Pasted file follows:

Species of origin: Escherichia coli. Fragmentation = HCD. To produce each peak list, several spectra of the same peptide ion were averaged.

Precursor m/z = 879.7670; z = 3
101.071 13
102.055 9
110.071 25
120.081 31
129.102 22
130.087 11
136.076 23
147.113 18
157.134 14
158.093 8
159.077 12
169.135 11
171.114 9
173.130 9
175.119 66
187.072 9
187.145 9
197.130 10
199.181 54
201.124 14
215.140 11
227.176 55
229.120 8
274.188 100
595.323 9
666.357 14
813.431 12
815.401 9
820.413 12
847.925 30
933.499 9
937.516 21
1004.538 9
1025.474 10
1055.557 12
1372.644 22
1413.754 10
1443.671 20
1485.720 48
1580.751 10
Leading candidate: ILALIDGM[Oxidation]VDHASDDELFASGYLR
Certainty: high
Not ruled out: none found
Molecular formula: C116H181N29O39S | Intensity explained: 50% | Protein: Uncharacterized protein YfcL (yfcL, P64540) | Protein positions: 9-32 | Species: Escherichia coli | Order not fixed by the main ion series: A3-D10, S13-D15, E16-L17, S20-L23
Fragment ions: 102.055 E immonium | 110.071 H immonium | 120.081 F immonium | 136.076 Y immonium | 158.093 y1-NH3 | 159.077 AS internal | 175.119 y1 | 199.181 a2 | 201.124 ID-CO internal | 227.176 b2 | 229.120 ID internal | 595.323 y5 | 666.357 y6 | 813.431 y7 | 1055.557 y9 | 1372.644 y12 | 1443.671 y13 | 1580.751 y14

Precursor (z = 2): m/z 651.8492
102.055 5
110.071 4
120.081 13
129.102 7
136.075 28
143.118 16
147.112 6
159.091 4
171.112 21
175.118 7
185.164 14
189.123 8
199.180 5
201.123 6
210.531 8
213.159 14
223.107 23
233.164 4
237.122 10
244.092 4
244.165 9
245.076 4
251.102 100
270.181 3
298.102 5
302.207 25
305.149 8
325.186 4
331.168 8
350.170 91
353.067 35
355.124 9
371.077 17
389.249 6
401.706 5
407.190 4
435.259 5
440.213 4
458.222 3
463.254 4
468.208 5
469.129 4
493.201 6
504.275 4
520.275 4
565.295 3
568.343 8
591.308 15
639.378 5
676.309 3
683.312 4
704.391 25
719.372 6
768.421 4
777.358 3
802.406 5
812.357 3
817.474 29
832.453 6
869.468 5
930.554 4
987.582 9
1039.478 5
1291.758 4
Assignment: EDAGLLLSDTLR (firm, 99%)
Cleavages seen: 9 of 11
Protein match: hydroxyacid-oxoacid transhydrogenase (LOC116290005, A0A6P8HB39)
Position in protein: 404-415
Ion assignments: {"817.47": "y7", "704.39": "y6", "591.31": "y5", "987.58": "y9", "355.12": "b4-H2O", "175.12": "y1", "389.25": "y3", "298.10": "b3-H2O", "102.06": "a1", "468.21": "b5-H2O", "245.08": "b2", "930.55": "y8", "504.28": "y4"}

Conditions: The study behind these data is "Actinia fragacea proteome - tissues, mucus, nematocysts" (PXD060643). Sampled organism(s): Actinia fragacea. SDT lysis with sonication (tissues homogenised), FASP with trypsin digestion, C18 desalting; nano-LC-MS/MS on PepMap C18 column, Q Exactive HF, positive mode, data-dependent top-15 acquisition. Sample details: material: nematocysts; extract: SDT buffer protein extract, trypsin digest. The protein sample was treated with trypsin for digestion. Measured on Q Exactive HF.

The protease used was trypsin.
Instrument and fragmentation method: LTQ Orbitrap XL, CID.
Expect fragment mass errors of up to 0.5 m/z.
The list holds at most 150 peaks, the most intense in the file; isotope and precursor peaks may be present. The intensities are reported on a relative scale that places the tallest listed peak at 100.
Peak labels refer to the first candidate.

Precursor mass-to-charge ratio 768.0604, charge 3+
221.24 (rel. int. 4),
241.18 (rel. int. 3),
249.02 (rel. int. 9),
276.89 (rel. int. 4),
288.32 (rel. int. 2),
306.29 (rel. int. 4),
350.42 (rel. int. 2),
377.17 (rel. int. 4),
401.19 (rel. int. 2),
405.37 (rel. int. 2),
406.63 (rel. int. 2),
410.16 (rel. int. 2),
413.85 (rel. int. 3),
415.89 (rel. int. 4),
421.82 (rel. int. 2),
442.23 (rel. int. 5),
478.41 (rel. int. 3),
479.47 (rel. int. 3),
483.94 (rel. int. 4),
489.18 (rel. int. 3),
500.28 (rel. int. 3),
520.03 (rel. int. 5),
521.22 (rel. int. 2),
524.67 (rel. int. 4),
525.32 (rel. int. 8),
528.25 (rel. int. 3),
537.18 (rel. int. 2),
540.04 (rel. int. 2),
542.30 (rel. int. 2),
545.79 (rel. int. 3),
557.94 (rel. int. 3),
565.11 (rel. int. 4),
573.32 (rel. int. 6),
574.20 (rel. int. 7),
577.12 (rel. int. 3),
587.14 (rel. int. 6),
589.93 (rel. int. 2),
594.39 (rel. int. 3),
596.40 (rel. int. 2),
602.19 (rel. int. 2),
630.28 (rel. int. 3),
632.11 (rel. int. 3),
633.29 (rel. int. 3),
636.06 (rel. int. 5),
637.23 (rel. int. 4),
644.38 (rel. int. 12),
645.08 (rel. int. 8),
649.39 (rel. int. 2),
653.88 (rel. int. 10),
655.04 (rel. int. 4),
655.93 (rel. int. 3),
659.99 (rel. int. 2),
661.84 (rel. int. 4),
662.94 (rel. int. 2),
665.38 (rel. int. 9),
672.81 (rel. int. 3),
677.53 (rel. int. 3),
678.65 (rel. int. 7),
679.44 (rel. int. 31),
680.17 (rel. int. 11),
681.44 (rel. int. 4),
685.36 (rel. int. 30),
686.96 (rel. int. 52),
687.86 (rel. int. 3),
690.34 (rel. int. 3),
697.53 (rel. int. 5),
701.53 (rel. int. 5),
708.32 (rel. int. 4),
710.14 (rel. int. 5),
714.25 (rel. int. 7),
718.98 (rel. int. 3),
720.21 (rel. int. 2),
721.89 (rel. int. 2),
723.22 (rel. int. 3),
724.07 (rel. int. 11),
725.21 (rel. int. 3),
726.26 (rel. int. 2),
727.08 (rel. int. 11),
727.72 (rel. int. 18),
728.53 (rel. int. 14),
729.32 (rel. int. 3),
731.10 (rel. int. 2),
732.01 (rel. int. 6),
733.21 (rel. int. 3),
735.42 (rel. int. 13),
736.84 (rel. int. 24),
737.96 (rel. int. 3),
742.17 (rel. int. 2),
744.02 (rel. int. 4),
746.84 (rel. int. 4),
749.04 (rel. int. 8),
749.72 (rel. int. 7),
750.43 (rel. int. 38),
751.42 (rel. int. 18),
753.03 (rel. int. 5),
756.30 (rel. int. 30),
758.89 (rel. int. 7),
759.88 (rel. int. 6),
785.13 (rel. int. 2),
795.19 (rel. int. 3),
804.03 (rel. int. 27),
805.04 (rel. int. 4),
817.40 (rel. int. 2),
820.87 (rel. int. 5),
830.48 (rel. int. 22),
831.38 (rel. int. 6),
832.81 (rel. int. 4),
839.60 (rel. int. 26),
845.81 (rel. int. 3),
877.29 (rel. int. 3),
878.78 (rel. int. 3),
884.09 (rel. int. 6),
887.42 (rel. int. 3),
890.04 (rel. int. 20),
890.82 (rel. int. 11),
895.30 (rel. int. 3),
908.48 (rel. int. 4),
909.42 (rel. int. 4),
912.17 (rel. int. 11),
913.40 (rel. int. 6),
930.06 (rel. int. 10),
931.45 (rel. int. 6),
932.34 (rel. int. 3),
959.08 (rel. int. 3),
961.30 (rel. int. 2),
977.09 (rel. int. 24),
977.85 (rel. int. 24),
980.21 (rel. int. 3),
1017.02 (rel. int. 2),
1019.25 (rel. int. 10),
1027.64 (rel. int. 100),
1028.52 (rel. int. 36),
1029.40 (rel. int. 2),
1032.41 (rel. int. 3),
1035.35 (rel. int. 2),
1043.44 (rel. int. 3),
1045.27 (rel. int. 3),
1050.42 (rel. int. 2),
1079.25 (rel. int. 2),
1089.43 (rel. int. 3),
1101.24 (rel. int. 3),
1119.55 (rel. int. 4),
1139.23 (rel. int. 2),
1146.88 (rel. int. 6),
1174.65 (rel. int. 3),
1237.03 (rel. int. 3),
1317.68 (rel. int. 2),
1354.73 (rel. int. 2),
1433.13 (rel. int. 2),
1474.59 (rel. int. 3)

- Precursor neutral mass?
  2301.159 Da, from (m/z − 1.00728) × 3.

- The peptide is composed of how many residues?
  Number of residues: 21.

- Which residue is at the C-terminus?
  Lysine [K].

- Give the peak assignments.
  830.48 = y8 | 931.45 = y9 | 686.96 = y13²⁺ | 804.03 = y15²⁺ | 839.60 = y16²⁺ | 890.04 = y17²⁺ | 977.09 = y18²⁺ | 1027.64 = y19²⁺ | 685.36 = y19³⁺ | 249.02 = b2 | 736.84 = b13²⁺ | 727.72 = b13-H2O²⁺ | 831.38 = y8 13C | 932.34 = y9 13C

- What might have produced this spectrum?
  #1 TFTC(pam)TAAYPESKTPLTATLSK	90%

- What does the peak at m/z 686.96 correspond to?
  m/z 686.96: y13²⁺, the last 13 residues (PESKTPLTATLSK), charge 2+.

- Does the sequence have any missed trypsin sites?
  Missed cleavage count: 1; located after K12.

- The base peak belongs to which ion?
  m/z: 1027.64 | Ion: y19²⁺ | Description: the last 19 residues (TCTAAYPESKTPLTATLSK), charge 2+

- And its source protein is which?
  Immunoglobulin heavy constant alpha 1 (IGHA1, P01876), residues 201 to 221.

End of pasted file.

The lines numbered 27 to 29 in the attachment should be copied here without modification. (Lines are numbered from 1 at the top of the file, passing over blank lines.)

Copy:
595.323 9
666.357 14
813.431 12